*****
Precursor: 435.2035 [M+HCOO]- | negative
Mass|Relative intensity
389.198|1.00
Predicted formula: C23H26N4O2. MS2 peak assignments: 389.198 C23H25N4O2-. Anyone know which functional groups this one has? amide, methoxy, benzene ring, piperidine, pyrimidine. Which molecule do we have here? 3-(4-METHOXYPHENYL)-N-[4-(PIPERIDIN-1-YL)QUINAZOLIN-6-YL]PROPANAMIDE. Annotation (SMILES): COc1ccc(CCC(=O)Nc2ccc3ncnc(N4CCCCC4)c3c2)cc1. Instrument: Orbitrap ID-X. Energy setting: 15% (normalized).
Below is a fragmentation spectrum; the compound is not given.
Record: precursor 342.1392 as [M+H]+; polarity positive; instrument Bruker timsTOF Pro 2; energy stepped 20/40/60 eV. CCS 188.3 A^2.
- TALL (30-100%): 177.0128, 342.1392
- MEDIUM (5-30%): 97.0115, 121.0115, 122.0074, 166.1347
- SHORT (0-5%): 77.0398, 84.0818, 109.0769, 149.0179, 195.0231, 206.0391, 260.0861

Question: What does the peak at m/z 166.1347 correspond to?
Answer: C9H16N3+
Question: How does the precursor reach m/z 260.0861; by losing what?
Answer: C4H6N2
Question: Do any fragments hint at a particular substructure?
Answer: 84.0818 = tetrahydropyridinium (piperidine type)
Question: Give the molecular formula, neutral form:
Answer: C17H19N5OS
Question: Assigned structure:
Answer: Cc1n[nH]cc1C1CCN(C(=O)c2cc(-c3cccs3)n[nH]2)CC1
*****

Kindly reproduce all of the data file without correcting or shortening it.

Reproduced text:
Precursor: 435.2035 [M+HCOO]- | negative
Mass|Relative intensity
389.198|1.00
Predicted formula: C23H26N4O2. MS2 peak assignments: 389.198 C23H25N4O2-. Anyone know which functional groups this one has? amide, methoxy, benzene ring, piperidine, pyrimidine. Which molecule do we have here? 3-(4-METHOXYPHENYL)-N-[4-(PIPERIDIN-1-YL)QUINAZOLIN-6-YL]PROPANAMIDE. Annotation (SMILES): COc1ccc(CCC(=O)Nc2ccc3ncnc(N4CCCCC4)c3c2)cc1. Instrument: Orbitrap ID-X. Energy setting: 15% (normalized).
Below is a fragmentation spectrum; the compound is not given.
Record: precursor 342.1392 as [M+H]+; polarity positive; instrument Bruker timsTOF Pro 2; energy stepped 20/40/60 eV. CCS 188.3 A^2.
- TALL (30-100%): 177.0128, 342.1392
- MEDIUM (5-30%): 97.0115, 121.0115, 122.0074, 166.1347
- SHORT (0-5%): 77.0398, 84.0818, 109.0769, 149.0179, 195.0231, 206.0391, 260.0861

Question: What does the peak at m/z 166.1347 correspond to?
Answer: C9H16N3+
Question: How does the precursor reach m/z 260.0861; by losing what?
Answer: C4H6N2
Question: Do any fragments hint at a particular substructure?
Answer: 84.0818 = tetrahydropyridinium (piperidine type)
Question: Give the molecular formula, neutral form:
Answer: C17H19N5OS
Question: Assigned structure:
Answer: Cc1n[nH]cc1C1CCN(C(=O)c2cc(-c3cccs3)n[nH]2)CC1